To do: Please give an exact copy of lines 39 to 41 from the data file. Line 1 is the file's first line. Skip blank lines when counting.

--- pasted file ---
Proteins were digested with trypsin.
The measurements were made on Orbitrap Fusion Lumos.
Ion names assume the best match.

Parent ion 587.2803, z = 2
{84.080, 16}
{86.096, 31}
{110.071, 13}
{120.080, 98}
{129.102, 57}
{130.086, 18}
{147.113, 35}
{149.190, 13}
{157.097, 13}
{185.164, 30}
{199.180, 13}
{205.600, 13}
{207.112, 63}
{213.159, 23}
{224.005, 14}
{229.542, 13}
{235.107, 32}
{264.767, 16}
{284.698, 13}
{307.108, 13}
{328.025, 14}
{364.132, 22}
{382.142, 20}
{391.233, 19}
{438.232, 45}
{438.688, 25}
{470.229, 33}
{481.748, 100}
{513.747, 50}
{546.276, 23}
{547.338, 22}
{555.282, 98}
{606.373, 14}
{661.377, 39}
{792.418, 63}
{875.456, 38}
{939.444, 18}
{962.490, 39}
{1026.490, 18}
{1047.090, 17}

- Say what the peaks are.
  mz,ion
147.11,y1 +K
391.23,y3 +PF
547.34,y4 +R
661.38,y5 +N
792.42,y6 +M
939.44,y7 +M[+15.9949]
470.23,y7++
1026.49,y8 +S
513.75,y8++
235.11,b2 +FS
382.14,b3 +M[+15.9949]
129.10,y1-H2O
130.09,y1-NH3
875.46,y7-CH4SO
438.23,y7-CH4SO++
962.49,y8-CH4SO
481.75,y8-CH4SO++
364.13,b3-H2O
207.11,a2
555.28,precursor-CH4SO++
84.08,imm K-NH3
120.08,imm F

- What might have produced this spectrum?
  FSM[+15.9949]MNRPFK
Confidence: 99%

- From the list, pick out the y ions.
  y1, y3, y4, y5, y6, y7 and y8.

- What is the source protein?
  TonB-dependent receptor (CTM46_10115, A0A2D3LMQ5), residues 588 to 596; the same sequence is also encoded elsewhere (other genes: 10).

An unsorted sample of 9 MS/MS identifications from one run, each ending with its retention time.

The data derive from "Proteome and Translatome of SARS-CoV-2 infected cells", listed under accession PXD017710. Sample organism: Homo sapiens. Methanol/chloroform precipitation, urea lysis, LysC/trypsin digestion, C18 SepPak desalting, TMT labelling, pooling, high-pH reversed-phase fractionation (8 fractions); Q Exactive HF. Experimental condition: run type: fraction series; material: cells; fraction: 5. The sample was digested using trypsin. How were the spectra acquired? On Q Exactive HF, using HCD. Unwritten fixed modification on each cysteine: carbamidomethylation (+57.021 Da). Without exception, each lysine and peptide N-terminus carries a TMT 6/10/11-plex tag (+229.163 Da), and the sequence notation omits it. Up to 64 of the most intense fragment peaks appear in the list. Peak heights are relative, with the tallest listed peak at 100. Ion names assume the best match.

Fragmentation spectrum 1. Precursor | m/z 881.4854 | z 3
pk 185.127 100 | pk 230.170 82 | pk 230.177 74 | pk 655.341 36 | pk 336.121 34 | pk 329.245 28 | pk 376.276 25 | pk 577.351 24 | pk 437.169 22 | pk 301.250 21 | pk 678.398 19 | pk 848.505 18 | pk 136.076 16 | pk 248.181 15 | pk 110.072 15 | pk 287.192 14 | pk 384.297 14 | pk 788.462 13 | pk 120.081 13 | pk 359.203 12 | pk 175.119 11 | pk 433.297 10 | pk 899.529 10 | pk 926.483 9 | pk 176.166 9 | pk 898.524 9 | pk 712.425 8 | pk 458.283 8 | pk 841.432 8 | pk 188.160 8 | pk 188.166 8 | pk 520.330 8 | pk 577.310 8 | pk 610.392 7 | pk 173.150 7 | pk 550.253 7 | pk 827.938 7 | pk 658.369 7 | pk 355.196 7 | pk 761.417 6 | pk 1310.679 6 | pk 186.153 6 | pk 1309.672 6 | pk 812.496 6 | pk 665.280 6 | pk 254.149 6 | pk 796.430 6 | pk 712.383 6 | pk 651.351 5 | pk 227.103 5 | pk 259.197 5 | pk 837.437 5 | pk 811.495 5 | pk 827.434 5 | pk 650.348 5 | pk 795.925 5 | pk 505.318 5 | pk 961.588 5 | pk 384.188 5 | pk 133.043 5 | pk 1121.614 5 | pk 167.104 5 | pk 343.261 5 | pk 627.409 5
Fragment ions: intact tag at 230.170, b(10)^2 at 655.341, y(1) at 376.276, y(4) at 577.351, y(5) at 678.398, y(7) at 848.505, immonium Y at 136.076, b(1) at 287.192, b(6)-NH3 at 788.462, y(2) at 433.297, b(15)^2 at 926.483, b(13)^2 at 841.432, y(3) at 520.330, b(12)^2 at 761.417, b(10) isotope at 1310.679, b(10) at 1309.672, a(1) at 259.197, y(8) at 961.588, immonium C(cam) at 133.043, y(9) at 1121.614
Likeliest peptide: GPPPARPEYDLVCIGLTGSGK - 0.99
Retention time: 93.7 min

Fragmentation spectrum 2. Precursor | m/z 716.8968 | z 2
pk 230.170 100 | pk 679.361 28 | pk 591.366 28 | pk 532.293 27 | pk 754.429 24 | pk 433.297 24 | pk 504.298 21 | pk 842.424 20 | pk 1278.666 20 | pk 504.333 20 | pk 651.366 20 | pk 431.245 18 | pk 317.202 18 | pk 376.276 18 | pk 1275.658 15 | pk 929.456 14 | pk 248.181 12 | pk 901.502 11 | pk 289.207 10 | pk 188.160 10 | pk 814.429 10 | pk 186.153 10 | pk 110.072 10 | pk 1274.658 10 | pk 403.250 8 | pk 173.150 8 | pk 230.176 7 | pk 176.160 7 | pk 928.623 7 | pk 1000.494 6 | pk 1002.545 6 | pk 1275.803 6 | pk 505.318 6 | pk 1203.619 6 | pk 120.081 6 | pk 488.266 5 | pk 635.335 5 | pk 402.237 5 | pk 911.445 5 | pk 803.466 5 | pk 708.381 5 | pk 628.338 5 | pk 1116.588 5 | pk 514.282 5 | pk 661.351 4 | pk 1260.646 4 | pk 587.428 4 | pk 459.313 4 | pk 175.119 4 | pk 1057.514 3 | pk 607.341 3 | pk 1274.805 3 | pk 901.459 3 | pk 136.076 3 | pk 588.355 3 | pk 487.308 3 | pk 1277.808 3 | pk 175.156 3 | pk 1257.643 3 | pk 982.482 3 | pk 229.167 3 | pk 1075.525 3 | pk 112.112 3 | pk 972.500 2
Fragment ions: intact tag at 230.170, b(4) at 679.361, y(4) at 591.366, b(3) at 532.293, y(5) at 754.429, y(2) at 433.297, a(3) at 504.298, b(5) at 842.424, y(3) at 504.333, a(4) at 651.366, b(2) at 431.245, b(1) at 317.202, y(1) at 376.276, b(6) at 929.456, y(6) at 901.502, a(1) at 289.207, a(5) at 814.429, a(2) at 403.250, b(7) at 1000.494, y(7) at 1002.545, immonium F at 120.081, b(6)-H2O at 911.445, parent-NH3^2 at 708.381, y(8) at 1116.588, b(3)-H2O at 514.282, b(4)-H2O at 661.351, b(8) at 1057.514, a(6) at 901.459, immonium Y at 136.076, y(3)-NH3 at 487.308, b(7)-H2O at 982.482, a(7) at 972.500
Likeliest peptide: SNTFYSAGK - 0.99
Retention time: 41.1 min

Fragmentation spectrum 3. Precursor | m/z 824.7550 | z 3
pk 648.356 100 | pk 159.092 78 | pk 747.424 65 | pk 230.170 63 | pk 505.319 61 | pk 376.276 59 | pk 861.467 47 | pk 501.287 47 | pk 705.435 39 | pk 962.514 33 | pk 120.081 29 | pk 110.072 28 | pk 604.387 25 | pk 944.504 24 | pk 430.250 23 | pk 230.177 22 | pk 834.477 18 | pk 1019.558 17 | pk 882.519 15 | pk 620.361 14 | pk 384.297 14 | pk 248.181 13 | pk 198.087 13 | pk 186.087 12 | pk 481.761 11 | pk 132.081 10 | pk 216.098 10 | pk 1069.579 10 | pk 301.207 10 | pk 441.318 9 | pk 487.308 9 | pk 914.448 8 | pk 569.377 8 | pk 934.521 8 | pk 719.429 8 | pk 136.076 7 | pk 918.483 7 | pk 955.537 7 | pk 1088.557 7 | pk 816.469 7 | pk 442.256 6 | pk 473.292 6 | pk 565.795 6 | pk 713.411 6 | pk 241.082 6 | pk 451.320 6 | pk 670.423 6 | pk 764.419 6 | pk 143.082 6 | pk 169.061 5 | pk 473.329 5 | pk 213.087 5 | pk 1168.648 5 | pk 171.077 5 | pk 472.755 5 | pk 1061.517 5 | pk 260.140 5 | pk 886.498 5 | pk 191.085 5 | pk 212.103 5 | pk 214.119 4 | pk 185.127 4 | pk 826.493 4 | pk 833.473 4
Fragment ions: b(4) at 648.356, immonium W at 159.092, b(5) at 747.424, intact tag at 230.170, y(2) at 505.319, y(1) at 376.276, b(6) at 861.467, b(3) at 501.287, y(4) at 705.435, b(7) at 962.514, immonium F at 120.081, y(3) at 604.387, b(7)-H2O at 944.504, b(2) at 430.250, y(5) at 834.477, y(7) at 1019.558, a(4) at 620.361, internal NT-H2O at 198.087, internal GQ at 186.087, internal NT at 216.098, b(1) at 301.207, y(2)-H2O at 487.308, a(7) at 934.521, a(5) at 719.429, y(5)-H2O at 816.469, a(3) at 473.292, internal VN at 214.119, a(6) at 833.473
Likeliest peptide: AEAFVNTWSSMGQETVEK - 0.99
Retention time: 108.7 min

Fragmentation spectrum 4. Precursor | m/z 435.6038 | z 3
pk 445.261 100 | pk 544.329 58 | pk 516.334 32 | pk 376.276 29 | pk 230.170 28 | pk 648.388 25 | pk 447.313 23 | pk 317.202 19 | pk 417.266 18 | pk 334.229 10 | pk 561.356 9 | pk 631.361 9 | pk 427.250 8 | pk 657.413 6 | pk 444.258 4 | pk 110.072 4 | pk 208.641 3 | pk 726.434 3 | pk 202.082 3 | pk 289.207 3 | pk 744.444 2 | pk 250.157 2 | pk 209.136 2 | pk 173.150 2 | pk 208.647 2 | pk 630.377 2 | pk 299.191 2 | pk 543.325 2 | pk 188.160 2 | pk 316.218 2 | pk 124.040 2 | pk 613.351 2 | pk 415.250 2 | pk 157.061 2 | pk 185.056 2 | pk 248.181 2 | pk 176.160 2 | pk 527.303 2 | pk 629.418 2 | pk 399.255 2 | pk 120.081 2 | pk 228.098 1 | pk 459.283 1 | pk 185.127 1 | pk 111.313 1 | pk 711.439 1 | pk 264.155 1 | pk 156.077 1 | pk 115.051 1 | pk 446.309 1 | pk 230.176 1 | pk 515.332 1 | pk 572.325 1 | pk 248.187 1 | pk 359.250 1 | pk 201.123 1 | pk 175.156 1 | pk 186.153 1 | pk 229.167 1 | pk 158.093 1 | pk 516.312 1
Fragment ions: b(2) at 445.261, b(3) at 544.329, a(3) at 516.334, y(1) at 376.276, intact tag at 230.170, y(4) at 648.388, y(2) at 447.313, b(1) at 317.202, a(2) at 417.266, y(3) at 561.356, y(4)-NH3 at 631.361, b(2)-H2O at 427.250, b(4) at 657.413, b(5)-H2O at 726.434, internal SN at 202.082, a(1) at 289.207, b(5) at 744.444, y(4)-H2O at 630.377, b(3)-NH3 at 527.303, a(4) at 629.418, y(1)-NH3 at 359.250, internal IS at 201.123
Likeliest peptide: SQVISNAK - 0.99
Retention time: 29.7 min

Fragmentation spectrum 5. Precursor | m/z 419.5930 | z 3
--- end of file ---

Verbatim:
{792.418, 63}
{875.456, 38}
{939.444, 18}